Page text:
‘Most cancer deaths are preventable if detected early'

Contrary to the perception that cancer mortality is higher in urban areas, a recent study published in The Lancet said the death rate is similar in both urban and rural areas.

The study, pointing to an interpretation that literacy can prevent cancer deaths, said mortality rates were two times higher in the least-educated than in the most-educated adults.

Conducted between 2001 and 2003 — based on the methodology of verbal autopsies (door-to-door survey), the study covered a sample size of 1,22,429 deaths across the country.

The authors found that 7,137 of the study deaths were due to cancer.

Some 5,56,400 cancer deaths were recorded in the country in 2010.

The study was funded by the Bill and Melinda Gates Foundation and U.S. National Institutes of Health.

Arun Shet, Head of the Department of Medical Oncology at St. John's Medical College Hospital, one of the authors of the study, made a presentation on the findings at the Dean's Lecture Series held at the hospital on Friday. The programme was organised by St. John's Academy of Health Science in collaboration with the Centre for Global Health Research.

Rural population

Pointing out that the study had for the first time included cancer deaths among India's rural population, Dr. Shet said: “So far cancer mortality was estimated on the basis of data from India's 24 urban population-based cancer registries, of which only two [included] rural areas.”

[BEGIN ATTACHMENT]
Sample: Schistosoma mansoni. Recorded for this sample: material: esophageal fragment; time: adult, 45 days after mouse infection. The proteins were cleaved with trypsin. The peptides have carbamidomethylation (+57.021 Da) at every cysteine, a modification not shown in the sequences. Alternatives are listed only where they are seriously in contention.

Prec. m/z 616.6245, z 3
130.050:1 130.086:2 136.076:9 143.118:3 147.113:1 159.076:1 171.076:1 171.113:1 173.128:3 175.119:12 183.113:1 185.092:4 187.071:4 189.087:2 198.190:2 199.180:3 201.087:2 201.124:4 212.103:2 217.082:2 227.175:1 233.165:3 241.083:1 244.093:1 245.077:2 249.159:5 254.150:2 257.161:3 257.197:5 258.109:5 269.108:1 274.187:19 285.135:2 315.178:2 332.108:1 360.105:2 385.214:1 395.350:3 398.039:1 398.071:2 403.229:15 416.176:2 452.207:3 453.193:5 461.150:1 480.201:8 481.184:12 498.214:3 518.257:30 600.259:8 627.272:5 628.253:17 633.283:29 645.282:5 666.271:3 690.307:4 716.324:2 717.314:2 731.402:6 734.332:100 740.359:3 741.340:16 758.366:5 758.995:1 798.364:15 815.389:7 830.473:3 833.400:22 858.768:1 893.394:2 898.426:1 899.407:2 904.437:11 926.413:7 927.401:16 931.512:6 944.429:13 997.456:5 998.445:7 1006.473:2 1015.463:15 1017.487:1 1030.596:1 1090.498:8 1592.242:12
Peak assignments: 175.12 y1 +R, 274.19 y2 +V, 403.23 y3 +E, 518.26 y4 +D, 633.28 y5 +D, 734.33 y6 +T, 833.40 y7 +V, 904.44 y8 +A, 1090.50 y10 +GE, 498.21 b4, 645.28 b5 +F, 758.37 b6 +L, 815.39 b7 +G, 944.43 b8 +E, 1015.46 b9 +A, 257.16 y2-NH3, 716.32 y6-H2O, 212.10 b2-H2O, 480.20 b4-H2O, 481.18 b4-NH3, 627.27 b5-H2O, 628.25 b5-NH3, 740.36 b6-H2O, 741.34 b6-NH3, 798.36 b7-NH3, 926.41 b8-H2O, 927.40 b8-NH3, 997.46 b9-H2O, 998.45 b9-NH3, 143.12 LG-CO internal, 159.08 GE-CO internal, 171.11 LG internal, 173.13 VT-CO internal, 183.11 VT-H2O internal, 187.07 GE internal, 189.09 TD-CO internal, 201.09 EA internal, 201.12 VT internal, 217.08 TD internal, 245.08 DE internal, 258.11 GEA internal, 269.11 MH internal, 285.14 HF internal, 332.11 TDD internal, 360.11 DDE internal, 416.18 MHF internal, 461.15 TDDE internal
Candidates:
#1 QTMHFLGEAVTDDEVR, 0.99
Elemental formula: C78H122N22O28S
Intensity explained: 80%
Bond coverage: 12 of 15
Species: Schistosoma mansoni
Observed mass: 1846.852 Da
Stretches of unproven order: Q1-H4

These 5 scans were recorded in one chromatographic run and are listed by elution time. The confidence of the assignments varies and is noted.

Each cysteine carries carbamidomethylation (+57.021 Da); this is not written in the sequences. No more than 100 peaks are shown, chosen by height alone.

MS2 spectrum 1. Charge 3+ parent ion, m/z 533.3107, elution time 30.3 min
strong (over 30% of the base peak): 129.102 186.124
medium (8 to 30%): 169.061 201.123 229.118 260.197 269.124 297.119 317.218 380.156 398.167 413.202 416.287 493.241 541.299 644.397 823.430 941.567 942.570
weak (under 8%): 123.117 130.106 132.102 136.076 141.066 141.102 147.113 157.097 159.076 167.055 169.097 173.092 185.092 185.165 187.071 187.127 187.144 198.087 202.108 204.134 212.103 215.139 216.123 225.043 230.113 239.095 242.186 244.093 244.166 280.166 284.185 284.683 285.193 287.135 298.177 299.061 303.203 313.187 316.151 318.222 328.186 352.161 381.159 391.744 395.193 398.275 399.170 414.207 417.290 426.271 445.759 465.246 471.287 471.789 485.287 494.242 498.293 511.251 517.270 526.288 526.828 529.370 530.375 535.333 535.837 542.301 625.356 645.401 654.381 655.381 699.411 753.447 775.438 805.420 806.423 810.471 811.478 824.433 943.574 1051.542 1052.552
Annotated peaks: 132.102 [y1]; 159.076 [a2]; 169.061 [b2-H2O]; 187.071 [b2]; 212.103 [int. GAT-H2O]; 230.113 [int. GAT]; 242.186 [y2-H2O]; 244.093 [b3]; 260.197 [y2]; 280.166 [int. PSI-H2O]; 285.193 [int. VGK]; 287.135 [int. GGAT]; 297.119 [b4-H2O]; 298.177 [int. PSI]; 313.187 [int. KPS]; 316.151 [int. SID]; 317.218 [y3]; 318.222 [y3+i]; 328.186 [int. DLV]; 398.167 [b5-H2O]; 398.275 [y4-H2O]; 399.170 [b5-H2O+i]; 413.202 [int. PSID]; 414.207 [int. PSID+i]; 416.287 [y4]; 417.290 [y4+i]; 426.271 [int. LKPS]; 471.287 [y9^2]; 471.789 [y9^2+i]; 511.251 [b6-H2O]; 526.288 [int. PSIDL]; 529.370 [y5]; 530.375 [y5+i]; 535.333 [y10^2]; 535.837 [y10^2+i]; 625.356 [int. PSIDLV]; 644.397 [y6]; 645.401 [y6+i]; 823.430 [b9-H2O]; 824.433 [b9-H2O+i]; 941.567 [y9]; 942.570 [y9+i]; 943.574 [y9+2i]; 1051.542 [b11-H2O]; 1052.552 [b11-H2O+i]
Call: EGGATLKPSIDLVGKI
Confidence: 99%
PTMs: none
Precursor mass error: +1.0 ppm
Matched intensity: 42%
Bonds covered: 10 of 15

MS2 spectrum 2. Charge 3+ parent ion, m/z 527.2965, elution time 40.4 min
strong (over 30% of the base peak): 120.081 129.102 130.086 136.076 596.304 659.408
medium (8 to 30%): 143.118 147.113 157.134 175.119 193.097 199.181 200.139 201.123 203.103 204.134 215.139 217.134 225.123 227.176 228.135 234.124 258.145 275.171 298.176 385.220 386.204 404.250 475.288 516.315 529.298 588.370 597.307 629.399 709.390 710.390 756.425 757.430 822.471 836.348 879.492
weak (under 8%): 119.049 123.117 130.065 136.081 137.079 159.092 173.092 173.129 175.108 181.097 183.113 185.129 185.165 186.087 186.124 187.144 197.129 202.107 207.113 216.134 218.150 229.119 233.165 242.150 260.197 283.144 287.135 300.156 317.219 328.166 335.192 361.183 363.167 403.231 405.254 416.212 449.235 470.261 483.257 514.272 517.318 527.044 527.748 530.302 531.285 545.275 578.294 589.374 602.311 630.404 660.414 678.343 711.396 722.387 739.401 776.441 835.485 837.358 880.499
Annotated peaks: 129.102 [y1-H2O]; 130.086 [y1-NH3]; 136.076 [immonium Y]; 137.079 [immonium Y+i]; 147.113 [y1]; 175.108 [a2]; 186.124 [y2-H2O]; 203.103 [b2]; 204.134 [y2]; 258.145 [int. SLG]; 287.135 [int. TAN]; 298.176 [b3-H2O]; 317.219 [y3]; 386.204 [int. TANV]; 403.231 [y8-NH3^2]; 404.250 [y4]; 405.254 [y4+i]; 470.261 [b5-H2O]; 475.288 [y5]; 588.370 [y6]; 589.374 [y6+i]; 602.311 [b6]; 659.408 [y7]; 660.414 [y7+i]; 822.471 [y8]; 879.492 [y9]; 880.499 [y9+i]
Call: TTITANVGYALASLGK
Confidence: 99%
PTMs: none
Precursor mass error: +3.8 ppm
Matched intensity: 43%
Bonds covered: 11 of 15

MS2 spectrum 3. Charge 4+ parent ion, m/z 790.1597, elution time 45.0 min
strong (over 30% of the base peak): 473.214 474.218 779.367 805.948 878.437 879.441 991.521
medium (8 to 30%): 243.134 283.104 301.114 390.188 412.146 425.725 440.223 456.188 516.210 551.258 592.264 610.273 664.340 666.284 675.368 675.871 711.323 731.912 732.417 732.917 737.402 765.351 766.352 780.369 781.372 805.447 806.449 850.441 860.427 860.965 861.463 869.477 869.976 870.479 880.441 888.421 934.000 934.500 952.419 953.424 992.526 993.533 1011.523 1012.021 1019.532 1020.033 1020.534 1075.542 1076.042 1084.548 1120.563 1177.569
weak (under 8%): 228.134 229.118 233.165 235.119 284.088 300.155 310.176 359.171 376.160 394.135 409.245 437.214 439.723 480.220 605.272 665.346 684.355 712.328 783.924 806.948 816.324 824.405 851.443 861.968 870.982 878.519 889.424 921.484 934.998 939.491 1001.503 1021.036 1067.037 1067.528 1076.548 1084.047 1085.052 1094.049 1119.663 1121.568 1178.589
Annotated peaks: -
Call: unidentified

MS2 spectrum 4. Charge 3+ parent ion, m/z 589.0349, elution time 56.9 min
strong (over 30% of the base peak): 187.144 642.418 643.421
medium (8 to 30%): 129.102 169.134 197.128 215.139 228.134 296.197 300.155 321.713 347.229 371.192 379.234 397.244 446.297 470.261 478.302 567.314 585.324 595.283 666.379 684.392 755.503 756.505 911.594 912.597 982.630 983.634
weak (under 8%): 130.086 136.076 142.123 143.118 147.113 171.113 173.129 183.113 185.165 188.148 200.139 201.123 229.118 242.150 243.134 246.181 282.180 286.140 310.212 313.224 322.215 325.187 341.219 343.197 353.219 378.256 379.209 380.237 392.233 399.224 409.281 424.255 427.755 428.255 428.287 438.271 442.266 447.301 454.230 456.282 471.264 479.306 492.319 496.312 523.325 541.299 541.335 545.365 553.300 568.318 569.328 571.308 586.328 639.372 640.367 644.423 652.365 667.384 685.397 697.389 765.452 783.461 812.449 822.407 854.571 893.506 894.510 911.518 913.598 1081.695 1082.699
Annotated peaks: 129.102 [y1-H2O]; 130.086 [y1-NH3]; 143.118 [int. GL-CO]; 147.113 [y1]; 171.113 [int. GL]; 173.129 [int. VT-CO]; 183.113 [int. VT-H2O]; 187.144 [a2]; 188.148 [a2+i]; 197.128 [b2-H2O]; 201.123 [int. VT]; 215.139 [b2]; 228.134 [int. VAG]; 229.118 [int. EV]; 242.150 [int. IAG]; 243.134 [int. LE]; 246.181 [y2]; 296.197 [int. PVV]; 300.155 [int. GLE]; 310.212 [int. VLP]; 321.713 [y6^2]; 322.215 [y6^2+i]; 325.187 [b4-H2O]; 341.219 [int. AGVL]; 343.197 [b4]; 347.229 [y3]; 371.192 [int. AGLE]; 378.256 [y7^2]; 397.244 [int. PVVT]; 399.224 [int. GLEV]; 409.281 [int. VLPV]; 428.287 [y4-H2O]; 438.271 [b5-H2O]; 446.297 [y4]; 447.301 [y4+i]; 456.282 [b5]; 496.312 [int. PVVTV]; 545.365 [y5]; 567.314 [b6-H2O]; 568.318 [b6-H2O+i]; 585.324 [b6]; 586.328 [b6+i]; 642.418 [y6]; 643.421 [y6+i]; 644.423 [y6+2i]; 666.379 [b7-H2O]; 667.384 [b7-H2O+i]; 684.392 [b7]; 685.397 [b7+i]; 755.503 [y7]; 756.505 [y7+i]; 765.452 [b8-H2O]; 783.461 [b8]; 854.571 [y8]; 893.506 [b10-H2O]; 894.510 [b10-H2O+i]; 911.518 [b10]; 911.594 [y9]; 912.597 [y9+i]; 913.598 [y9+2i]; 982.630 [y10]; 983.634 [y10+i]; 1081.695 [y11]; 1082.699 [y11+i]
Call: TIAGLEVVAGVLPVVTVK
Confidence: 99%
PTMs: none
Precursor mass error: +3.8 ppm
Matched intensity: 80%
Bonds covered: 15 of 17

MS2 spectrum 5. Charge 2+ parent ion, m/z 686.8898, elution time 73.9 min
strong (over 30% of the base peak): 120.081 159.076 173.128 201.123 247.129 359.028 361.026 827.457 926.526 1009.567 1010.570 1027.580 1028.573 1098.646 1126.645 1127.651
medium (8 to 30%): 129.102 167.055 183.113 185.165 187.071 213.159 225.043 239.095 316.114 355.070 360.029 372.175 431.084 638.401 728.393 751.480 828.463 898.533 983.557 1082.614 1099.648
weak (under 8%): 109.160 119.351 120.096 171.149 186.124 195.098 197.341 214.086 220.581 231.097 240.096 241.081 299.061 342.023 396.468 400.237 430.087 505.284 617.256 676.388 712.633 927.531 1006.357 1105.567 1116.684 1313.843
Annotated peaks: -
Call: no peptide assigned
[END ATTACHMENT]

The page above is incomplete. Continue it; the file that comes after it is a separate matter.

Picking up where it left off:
The study had concluded that most cancer deaths among Indians — oral cavity, breast, cervical — were preventable if detected early. The north-eastern States of India had the highest cancer mortality rates in India, Dr. Shet said.

Pointing out the tobacco-related cancers and cervical cancer are the important causes of death among working people in India, Dr. Shet said the study provided a reliable number of tobacco-related deaths in each State.

The mortality rates of breast cancer in the rural and urban areas were similar.

Cervical cancer was found to be 40 per cent less common among Muslim women. “Circumcision among Muslim men, which reduces the sexual transmission of human papilloma virus (HPV), is the likely explanation,” he added.